Perspective of a digital copyright reformer on Sheila Copps, MP.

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Copyright 2004, Russell McOrmond

This work is licensed under a Creative Commons License.

This is a document that is being updated as feedback is received. This document was last updated on April 6, 2004.


Many people are asking the question of whether Sheila Copps, current MP for Hamilton East with the Liberal party, would make a good member of the New Democratic Party if she is not able to receive the Liberal nomination for the new riding1. Sheila Copps was past Minister of Heritage and in that position I met with her because of my involvement with copyright reform2. I spoke with Minister Copps in person during the Ministers's Forum3 on Copyright on April 4th, 2003. To demonstrate a different way of looking at the same problems I will contrast past Minister Copps views on digital copyright issues with those of another Hamilton personality, Bob Young.

To offer my impression of Minister Copps I must first offer a little bit of background on some of the issues in copyright reform. In recent years there has been increased citizen access to Information and Communications Technology (ICT) ranging from audio/video recording devices, new electronic enhanced musical instruments, editing and communications equipment, and computer technology controlled by software. The 1990's saw the rapid growth of the Internet that put ever advancing communications tools in the hands of almost every creating person that allowed them to communicate very easily with audiences throughout the world.

While these new ICTs provided for new possibilities beyond the imagination just a generation ago, these new tools came with their downside. If a creator is able to take control of these tools to create and communicate their works easily, unauthorized persons could use the same tools to infringe the rights of these creators and illegally communicate these works as well. The case of Napster and the use of Peer-to-peer networks to communicate works without the permission of their creators, often incorrectly called 'sharing', made this issue very public.

Many people agreed that this was a problem that needed to be looked into, and for some this aspect of advances in communications tools seemed to be apocalyptic for creators' rights protected by copyright. Because it was digital technologies that made these new opportunities and issues surface, the term “digital copyright” is used to describe the debate around how to address these changes in copyright law.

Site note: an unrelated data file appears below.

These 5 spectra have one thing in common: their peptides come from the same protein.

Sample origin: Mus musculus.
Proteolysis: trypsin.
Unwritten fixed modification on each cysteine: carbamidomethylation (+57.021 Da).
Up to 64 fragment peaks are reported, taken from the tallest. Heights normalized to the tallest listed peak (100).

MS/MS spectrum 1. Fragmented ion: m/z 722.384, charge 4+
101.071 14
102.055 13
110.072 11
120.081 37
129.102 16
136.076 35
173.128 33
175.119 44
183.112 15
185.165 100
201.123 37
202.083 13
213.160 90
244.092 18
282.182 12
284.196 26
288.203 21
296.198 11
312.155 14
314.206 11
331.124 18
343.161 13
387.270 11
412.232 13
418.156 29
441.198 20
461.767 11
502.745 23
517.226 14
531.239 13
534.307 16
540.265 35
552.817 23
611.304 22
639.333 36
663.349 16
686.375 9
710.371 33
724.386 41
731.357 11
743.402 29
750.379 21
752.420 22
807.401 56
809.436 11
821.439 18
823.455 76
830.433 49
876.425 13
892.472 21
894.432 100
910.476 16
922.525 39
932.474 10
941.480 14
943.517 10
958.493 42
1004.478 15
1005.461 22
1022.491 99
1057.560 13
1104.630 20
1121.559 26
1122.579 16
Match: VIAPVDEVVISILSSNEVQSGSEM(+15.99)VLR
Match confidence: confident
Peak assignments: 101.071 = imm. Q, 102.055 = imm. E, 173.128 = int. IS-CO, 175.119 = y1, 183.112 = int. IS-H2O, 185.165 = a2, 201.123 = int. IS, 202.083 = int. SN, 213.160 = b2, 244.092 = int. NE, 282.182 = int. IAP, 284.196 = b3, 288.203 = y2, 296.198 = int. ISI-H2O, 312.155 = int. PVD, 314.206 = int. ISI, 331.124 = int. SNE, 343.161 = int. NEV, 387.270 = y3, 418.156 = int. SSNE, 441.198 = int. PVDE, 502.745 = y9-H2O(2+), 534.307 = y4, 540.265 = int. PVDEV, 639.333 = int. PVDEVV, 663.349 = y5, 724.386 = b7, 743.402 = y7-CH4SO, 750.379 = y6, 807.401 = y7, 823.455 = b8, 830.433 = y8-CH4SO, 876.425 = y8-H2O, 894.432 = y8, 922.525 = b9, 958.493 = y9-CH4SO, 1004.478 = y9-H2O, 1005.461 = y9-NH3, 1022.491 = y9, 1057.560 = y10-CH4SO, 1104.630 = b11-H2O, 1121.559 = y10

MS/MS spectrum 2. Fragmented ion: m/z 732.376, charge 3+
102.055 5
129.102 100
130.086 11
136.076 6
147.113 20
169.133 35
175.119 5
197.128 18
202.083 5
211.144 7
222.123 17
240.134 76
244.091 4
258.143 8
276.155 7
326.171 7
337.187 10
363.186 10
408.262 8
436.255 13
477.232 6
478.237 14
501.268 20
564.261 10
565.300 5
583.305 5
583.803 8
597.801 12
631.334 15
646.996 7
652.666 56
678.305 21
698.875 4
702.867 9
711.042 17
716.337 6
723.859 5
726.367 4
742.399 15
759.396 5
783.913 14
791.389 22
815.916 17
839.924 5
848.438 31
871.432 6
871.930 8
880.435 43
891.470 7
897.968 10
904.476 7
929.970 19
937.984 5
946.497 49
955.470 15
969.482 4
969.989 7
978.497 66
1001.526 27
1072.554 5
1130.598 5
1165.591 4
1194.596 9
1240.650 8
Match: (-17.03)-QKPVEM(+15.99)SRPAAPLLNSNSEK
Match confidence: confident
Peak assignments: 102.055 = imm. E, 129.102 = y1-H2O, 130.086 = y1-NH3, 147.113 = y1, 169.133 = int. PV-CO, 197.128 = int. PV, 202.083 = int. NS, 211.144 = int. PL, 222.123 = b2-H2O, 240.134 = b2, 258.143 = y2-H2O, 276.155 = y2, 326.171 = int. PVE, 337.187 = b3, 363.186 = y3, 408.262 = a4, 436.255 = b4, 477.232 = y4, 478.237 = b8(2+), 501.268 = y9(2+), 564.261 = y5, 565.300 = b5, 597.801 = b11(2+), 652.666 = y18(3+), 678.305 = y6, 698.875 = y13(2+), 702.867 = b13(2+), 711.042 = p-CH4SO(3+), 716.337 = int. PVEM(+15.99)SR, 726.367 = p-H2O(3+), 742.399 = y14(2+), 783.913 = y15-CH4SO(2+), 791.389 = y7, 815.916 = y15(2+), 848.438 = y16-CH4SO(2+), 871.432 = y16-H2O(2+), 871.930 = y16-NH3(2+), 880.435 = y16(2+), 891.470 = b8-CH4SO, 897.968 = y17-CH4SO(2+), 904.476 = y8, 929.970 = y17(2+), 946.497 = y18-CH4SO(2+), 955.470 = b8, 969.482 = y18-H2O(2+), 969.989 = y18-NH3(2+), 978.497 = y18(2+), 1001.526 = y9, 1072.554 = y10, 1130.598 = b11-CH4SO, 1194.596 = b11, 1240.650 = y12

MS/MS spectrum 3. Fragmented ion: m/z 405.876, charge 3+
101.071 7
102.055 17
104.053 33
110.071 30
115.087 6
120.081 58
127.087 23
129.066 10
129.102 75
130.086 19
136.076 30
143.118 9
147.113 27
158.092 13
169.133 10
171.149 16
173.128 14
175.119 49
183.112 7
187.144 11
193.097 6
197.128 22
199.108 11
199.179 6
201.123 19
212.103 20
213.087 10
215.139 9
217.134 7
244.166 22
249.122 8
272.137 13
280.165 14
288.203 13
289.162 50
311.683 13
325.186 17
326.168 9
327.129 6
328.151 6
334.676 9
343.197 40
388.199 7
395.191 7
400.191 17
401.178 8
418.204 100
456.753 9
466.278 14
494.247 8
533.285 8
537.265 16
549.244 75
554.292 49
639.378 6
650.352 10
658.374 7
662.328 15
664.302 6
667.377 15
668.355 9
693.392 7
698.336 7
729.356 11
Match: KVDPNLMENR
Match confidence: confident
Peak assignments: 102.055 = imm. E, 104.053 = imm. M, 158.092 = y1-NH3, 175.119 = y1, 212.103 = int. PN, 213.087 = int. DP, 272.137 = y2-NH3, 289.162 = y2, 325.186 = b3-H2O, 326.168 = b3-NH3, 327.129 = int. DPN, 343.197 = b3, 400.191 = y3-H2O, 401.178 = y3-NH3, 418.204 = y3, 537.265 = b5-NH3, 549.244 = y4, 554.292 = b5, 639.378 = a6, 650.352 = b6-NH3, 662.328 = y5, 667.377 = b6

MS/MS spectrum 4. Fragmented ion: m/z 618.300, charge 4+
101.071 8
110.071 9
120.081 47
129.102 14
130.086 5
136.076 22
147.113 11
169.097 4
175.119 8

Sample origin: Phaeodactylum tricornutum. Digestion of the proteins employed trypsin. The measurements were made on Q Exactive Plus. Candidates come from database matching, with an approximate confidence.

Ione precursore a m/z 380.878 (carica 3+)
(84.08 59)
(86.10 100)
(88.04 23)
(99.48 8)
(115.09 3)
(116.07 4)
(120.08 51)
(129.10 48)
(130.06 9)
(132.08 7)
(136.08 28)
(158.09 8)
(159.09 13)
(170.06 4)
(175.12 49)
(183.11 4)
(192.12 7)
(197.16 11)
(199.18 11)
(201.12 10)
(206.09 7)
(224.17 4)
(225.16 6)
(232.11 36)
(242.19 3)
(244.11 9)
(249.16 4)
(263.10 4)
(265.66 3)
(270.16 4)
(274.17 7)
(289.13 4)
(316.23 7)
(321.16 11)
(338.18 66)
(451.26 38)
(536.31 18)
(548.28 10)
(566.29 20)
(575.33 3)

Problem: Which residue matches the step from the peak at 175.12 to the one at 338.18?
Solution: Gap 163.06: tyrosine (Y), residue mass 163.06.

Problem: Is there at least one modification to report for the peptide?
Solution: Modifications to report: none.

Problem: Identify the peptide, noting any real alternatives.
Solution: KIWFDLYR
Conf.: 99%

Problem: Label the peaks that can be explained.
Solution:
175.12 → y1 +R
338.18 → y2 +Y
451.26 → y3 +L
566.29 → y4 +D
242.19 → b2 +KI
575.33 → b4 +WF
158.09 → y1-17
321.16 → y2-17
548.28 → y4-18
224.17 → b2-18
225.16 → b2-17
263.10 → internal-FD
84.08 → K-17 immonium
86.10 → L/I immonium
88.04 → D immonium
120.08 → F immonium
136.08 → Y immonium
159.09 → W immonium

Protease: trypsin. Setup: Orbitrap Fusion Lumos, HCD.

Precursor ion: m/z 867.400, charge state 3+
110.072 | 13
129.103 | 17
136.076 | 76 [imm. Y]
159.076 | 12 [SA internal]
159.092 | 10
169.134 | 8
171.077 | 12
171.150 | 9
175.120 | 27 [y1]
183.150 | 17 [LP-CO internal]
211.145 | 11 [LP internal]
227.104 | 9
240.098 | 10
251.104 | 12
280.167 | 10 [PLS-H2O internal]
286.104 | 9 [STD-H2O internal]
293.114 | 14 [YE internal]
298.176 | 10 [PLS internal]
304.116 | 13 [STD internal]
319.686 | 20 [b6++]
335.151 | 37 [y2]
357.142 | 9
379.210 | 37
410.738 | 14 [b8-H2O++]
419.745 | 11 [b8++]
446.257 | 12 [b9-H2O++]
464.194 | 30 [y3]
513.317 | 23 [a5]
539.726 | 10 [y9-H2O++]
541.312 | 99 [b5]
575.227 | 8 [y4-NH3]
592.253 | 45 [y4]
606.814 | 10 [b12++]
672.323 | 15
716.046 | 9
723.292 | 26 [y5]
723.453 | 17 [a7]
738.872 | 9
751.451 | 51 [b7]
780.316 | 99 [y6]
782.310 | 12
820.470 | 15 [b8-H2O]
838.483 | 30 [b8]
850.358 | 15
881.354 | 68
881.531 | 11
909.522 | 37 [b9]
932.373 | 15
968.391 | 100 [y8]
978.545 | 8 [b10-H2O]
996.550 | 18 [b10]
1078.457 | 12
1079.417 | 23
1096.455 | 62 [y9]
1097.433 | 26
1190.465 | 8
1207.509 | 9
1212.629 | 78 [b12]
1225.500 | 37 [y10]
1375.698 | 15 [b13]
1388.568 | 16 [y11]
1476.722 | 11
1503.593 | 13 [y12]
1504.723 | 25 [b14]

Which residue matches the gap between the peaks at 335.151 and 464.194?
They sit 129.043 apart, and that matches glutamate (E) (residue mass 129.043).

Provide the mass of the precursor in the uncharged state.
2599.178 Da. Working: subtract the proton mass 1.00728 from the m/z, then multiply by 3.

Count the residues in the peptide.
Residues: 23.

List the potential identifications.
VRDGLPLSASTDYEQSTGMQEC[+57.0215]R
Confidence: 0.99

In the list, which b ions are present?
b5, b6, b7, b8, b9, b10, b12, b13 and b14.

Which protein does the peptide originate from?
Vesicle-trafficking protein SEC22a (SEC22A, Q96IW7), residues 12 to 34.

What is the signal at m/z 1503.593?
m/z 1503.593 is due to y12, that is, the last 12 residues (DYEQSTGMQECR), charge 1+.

Whenever there is a problem to be solved in law there are different political philosophies that apply. One political philosophy suggest that solutions to criminal activity require more policing, stricter laws, and larger punishments. Another political philosophy suggests we find the root causes of criminal behavior and find community based ways to reduce this behavior without resorting to strong policing tactics that often have unintended consequences. There are political philosophies which favor policy which supports big business over the interests of communities. These type of political philosophies play out in digital copyright reform, and I will demonstrate using “more policing” and “favor big business” examples.

Control over Information and Communications Technologies

In its simplest form, the thinking goes like this: if private citizens being able to control ICT allows them to infringe copyright and illegally distribute the works of others, then the solution is to take the control of ICT away from private citizens4.

In order to understand how this can be done you need to realize that there are at least 3 different constituencies in copyright: the creator who is a private citizen with creative talent, an audience made up of private citizens, and intermediaries that exist between the creators and their audiences. These intermediaries include many very different entities such as non-creator copyright holders (music labels, motion picture studios, software corporations), and creators/owners of communications tools and media (manufacturers of ICT tools, Internet Service Providers, Cable and satellite and other telecommunications companies).

Since creators and audiences are private citizens, and are often interchangeable depending on what type of work we are talking about, there is no way to give creators control over ICT tools without granting the same control to other private citizens. In effect what is being proposed with this solution is to take the control of ICT away from creators and their audiences and grant control (and thus ownership) of these tools to intermediaries. It would not be you as a private citizen that would own and control your VCR/camcorder, television, or home computer, it would be these intermediaries.